Real Food for Real Life: Learning How to Prevent and Solve Childhood and Teen Eating Problems

March 15 9:30 am


Columbia School of Social Work 1255 Amsterdam Avenue New York, NY 10027

According to the CDC, 1 and 5 school age children and young people has obesity. Almost half of children between 1st-3rd grade want to be thinner and half of 9-10 year old girls are dieting. Unsurprisingly then, almost 90% of the adult female population has disordered eating. Despite the evidence that curing problematic eating patterns requires cognitive and behavioral interventions, there is little information beyond the focus on food itself, that helps to inform and offer help to families who worry and struggle with children and teens who develop problems with compulsive overeating, obesity, restrictiveness, anorexia, bulimia and a general anxiety and over preoccupation with food at the expense of other aspects of their development.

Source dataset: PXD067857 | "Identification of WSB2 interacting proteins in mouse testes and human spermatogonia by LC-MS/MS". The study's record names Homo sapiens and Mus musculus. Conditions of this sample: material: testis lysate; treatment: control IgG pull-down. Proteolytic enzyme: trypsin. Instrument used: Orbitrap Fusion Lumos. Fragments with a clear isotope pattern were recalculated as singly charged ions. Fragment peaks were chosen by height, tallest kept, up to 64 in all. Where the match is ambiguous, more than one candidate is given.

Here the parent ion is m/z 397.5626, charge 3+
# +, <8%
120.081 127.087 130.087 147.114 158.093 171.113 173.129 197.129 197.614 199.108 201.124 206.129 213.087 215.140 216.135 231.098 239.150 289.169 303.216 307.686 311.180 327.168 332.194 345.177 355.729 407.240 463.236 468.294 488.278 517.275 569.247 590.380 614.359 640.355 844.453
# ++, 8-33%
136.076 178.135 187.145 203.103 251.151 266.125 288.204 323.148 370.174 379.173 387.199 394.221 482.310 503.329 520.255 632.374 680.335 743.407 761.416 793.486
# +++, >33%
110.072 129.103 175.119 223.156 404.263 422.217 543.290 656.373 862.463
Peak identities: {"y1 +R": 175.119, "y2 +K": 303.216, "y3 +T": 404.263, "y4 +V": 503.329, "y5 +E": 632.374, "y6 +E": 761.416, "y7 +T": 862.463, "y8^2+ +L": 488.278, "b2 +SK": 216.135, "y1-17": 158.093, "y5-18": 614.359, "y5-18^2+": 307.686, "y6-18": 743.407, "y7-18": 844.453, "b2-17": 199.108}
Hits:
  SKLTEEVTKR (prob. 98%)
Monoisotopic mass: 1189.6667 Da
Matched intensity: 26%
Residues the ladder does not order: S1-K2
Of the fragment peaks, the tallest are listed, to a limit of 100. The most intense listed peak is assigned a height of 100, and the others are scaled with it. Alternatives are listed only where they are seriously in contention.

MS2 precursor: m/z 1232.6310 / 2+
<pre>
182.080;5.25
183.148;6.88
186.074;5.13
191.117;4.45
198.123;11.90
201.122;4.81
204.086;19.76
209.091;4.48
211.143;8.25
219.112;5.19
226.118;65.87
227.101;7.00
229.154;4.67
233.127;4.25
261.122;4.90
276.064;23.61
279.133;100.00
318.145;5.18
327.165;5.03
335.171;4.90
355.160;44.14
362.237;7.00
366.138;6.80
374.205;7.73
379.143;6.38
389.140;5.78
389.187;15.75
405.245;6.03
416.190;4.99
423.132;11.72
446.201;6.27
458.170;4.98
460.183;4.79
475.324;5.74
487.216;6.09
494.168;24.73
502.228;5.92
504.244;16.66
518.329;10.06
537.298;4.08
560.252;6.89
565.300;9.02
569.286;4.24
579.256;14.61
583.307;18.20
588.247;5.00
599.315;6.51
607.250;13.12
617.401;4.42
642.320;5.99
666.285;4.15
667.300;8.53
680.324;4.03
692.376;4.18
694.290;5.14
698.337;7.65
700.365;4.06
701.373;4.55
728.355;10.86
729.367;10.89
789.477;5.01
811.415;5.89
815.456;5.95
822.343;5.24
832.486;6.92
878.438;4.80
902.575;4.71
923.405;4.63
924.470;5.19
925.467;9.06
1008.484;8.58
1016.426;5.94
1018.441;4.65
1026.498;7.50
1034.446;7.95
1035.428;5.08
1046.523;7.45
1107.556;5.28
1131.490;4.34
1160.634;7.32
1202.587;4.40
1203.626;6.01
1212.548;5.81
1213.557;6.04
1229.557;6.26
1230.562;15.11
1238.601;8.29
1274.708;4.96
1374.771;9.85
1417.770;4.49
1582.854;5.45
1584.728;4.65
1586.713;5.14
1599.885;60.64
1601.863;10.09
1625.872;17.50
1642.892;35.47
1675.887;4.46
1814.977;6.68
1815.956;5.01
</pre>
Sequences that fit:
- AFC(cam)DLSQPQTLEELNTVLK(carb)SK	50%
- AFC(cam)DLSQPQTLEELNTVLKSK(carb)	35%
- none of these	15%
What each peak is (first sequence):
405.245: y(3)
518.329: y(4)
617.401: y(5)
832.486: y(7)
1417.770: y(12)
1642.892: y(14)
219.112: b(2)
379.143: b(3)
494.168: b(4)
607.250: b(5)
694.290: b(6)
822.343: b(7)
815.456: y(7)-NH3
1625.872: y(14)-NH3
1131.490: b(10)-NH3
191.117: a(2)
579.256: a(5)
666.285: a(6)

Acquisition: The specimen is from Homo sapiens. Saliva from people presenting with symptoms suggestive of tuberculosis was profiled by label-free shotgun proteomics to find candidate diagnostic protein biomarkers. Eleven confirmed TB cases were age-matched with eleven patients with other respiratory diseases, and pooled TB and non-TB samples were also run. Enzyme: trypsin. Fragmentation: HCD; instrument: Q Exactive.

This workshop will look at feeding children and teens from a cognitive, attitudinal, behavioral and nutritional lens, and will focus on giving participants the skills to help individuals, families, teachers, and/or administrators to either develop programs, and/or work with clients directly to prevent and/or cure eating problems.

Workshop Description
This workshop integrates a combination of Didactic Lecture, Psycho-Education, (PowerPoint), Case Discussion and Discussion. Each section of the course will be devoted to didactic lecture, while weaving in clinical experience, and a good degree of Q &A and case discussion for participants. Specific exercises will be taught and simulated in vivo. Ways to creatively apply the information given in the course to diverse settings and populations; i.e. physicians, schools, child agencies, family agencies along with clinical direct practice with families and children will be discussed.